For the test, I used three guns: the Remington 870 (12 gauge), Weatherby Element (20 gauge), and Beretta A400 Upland (28 gauge) with stock full chokes. I shot each load five times on 35”x35” butcher paper, then found the core of the pattern, and drew a 10-inch circle around it, counting pellet strikes and averaging them. I also took four more shots with the 28 gauge after swapping the Beretta full choke for a Carlson’s Beretta Optima .515 and a .505 to see how the load performed with aftermarket turkey chokes. The table below shows the results.

ShotgunGaugeLoadMuzzle Velocity (fps)ChokeBest PatternPattern Avg.
Remington 870122¾”1,090.695223218
Weatherby Element202¾”1,200.590226216
Beretta A400283”1,200.528229221
Beretta A400283”1,200.515268268
Beretta A400283”1,200.505277274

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At first glance, the 28 outperformed both the 12 and 20, but remember, both of those gauges are capable of holding heavier payloads, which will increase the total number of pellets. For example, a 12 gauge 3-inch 2¼-ounce payload of No. 9s has a pellet count of 814; the 20 gauge 3-inch 1 1/2-ounce payload of No. 9s equals 590 pellets. With more projectiles being sent downrange, patterns will be denser, leaving room for increased shooter error. So, if you pull the shot to the right at the last second, the 12 and 20 payloads will give you a better chance to anchor a tom than the 28.

That said, the 28 gauge proved itself to be a turkey slayer, especially with the Carlson chokes. Having shot the Mossberg SA-28 last year with Apex, I knew that 28-gauge turkey ammunition was plenty capable at 40 yards, but to see nearly 300 pellets strike inside the 10-inch circle with Hevi-18 was impressive.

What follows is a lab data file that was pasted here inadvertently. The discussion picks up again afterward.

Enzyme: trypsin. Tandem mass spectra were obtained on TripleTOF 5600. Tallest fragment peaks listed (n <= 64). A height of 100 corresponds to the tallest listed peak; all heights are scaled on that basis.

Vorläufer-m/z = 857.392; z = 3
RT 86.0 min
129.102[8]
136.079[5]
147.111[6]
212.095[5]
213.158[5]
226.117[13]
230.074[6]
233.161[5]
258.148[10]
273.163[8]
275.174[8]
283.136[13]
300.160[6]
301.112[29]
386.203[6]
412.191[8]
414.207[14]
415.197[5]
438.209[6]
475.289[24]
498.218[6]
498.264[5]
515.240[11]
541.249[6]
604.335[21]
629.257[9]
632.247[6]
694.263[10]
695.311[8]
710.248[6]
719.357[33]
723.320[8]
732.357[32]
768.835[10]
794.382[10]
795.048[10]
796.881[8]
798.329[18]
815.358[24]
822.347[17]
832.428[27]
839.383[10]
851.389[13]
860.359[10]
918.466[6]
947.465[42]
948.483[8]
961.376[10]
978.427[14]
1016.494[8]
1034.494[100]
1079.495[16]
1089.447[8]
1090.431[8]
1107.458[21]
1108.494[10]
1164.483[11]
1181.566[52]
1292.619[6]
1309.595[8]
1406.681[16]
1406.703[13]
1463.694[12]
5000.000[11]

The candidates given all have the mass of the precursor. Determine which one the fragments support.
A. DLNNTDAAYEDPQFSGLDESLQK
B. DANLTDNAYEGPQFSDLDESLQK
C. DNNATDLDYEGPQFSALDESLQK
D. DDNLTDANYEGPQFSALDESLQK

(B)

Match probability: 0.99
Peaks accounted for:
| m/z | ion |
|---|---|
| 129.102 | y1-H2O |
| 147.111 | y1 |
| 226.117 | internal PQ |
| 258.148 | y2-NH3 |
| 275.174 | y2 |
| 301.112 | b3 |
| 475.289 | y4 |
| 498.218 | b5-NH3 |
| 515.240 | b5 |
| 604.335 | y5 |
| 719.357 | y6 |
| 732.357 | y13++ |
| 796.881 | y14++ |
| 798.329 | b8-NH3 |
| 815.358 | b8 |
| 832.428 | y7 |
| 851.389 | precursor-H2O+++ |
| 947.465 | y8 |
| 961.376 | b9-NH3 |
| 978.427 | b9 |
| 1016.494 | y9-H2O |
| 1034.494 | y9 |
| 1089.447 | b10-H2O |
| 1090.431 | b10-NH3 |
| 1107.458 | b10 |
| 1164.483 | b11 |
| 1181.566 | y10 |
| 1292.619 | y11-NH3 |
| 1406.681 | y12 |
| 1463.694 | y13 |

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The 28 gauge is a turkey slayer, especially when paired with Hevi-18 TSS. Image by Joe Genzel


Mountain hunters know well the advantages and disadvantages of carrying a lightweight rifle. The less your gun weighs, the easier it is to carry. But it can be difficult to steady yourself when it comes time to take the shot. Recoil can also hammer you when shooting a lightweight gun.

Shotguns are a little bit different because shotshell charge weights vary widely by gauge. And with the 28 gauge, you can get away with carrying a 5.5-pound gun and experience less felt recoil than if you were hunting with a 12 or 20 gauge. The 28 shines in the turkey woods because it’s a platform that just about anyone of any size can take afield and shoot comfortably.

“I think the 28 gauge is the perfect turkey gun,” said Hevi-Shot Shotshell Product Manager Scott Turner. “It’s light enough that you could pack it in if you’re walking long distances, and there is very little recoil. In our testing, we have actually seen the 28 put more pellets inside a 10-inch circle than the 12-gauge at 40 yards with a Benelli Super Black Eagle 3.”

The table below shows the difference in felt recoil from various 12-, 20-, and 28-gauge loads. For consistency, I used the gun weights of the SBE3 in each of those gauges. Felt recoil is measured by calculating a shotshell’s charge weight, muzzle velocity, wad weight, and amount of powder as well as the weight of the gun.

ShotgunGaugeGun Weight (lbs.)Shotshell Payload (oz.)Muzzle Velocity (fps)Felt Recoil (ft./lbs.)
Benelli SBE31272 1/21,19092.1
Benelli SBE312721,19061.5
Benelli SBE3205.91 5/81,17552.1
Benelli SBE3285.61 1/41,20034.5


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The 28 gauge is effective at dropping gobblers, as long as shots are kept under 40 yards. Image by On The Wildside

Because the 12 gauge is so versatile, there are only a few hunting pursuits I consider using a sub-gauge shotgun for. But the 28 has proven to be plenty capable on turkeys, so long as shots are kept under 40 yards. Plus, the recoil of the 28 is far more manageable, and the gun is a joy to carry. In fact, I spent the entirety of squirrel season hunting behind my dog with the A400 Upland, and will never go back to carrying a 12 in the hardwoods. And so where it is legal to do so (my home state of Illinois does not allow the 28 to be used for turkey season), I’m going to chase gobblers with a 28-gauge.

“We think the 28 is going to become the next hot item in turkey hunting,” Reich said. “The reason it isn’t right now is because there aren’t enough guns yet, but if you would have been at the National Wild Turkey Federation show last year, and again this year, that’s all the core turkey hunters were talking about.”